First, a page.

Oregonians who influenced music world to be feted Oct. 5 at Aladdin Theater

by: COURTESY OF CHRIS BOTTI - Grammy-winning trumpet player Chris Botti, who was raised in Corvallis and attended Mt. Hood Community College, leads a class of inductees into the Oregon Music Hall of Fame.Jerry A., vocalist for hardcore punk rockers Poison Idea, is as shocked as anyone that his band will soon belong to the Oregon Music Hall of Fame.

“I guess if you stick around long enough anything can happen,” says A., who notes at least one band member — the famed guitarist Tom “Pig Champion” Roberts — has died, and was among almost 60 musicians to have played in Poison Idea.

When asked with what particular lineup he’ll be inducted, A. chuckles.

“Maybe we’ll pick somebody from the band who hasn’t even been in the band yet, but will be in the future,” he says.

Hall of Fame organizers note Poison Idea, which formed in 1980, was selected, in part, for their influence on countless bands, including Nirvana and Pantera. Poison Idea’s energetic riffs actually served a practical purpose, A. says. Early Portland crowds weren’t always fans of the band’s hardcore music.

“We could get done faster and get out of there quicker,” he says with a laugh. “Even hippies can be violent when they want something.”

The Oregon Music Hall of Fame’s seventh annual ceremony and concert will take place at 7 p.m. Saturday, Oct. 5, at the Aladdin Theater, 3017 S.E. Milwaukie Ave. Proceeds benefit school music programs. Tony Starlight will emcee the show, and Portland’s Kingsmen, who are celebrating the 50th anniversary of their hit, “Louie Louie,” will perform. Other performers include Quarterflash, as well as Americana band Richmond Fontaine, one of this year’s inductees.

Willy Vlautin from Richmond Fontaine notes Oregon had a huge influence on his music.

“The weather influenced my writing, that’s for sure,” Vlautin says. “But more than anything I think (fellow Hall of Famers) Dead Moon influenced me the most. Their raw garage rock feel, the darkness and desperation of the songs.”

Tickets are $25 in advance, $30 at the door. VIP tickets, which include prime seating and other amenities, are $100. Tickets are available at and at the Aladdin box office.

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In addition to Poison Idea and Richmond Fontaine, the following artists have been

inducted as well:

Chris Botti

The world’s biggest-selling jazz instrumentalist, the Corvallis-raised Botti, who attended Mt. Hood Community College, has played with Frank Sinatra, Sting, Paul Simon and others. He’s had four No. 1 albums and this year won a Grammy in the Best Pop Instrumental Album category for “Impressions.”


This Portland band formed in 1992 with Pete Krebs, Jody Bleyle and Brady Smith, along with dancer Fred Nemo, and made a big impact on the alternative rock scene.

“The music scene we came out of was very localized and very unique, and certainly influenced the way we went about writing our music and presenting it,” Krebs says.

Despite his ongoing battle with cancer, Krebs still regularly plays with the Stolen Sweets, the Portland Playboys and other outfits.

Kelly Joe Phelps

Phelps has released 11 albums showcasing his bluesy, jazzy roots music, including his critically acclaimed 2012 release “Brother Sinner & the Whale.” Such artists as Townes Van Zandt, Tony Furtado, Greg Brown and Jay Farrar have featured his playing on their records.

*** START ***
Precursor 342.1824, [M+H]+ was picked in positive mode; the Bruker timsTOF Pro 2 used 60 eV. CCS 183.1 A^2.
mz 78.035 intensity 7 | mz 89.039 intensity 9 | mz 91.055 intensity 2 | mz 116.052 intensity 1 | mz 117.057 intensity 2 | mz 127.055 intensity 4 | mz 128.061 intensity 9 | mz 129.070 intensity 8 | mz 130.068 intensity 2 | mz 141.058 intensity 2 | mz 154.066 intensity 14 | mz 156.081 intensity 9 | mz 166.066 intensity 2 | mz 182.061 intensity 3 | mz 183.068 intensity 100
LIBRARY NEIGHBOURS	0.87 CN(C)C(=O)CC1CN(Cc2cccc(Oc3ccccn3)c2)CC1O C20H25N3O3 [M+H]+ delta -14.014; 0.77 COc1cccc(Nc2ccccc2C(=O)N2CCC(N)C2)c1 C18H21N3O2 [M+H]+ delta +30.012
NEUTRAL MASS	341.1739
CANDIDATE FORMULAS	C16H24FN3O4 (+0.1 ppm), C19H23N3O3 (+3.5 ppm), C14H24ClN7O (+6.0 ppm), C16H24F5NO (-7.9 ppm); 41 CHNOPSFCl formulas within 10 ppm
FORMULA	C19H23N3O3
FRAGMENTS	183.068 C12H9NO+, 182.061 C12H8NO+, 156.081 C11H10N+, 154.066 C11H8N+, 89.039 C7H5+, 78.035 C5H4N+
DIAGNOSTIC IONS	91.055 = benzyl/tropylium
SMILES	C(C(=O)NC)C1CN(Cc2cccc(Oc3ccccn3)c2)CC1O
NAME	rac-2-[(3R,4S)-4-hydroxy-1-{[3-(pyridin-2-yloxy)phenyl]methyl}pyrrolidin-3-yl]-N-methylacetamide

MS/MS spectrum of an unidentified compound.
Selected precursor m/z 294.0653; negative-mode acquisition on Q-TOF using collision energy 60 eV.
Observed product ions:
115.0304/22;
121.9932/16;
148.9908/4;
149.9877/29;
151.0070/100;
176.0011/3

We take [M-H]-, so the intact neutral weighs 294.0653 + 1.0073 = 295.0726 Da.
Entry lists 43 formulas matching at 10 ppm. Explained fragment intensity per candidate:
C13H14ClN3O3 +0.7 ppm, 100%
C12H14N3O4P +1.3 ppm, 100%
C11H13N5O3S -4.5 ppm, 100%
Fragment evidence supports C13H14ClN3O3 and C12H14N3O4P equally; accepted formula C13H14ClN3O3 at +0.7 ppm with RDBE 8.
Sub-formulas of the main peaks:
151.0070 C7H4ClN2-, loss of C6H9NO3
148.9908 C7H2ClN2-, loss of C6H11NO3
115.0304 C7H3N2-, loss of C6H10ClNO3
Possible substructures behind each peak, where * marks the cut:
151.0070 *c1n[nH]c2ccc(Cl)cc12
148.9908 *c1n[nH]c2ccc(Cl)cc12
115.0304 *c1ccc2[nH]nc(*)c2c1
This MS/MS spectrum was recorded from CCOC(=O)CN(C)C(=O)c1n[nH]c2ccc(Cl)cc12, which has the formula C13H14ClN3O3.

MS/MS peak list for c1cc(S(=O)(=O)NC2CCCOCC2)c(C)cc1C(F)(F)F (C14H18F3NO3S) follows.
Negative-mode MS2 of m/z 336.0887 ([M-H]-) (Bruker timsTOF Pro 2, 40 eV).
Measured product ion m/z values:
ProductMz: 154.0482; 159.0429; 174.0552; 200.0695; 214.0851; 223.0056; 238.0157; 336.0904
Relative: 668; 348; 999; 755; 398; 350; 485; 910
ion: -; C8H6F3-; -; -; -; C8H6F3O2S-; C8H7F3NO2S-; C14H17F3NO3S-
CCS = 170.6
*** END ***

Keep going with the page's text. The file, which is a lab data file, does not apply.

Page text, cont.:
by: COURTESY OF JANICE SCROGGINS - Both Oregon Music Hall of Fame inductees, Janice Scroggins and her piano have played alongside other Portland greats, while band Hazel made an impact on the alternative rock scene.

Janice Scroggins

Scroggins is the go-to-piano-player for many blues and gospel musicians here, and her solo album “Janice Plays Scott Joplin” earned a Grammy nomination. She’s played with Obo Addy, Norman Sylvester, Lloyd Jones, Thara Memory and Linda Hornbuckle. Scroggins says playing here has allowed her to tickle the ivories for a wide variety of musicians.

“It’s just been wonderfully eclectic for all these years I’ve played, and it’s a wonderful place to come up with different ideas.”

Gregg Williams

Owner of Trench Studio in Portland, Williams has played drums on, produced or engineered scores of albums. He’s recorded with and/or toured with Quarterflash, Sheryl Crow, The Dandy Warhols, Blitzen Trapper, Nu Shooz and Emmylou Harris.

Bud Clark

Portland’s former Mayor Clark sanctioned eight Mayor’s Balls from 1985 to 1992, which showcased dozens of Oregon artists.

“His contributions and support of the musical arts in Portland during his eight years in office was (above) and beyond anyone who has served as Mayor of Portland,” the Hall of Fame says.

As for Clark, he doesn’t get why the hall wants him.

“They are crazy!” he says. “I know nothing about music, and I have no talent. I just enjoy it.”

Marty Hughley

Hughley started his career at Music Millennium (owned by Hall of Fame President Terry Currier) in the early 1980s. In the mid-80s he wrote for Willamette Week, eventually being named music editor. In 1990, he became a music critic at The Oregonian, a position he held for more than 16 years, before writing about theater and dance.

In addition to the inductees, the Hall of Fame will give “Album of the Year” honors to bluesman Curtis Salgado for “Soul Shot,” his first solo album on Alligator Records, and has named jazz musician Esperanza Spalding “Artist of the Year” for her album “Radio Music Society,” which hit No. 10 on the Billboard Pop Charts, as well as No. 1 on the Billboard Jazz Charts.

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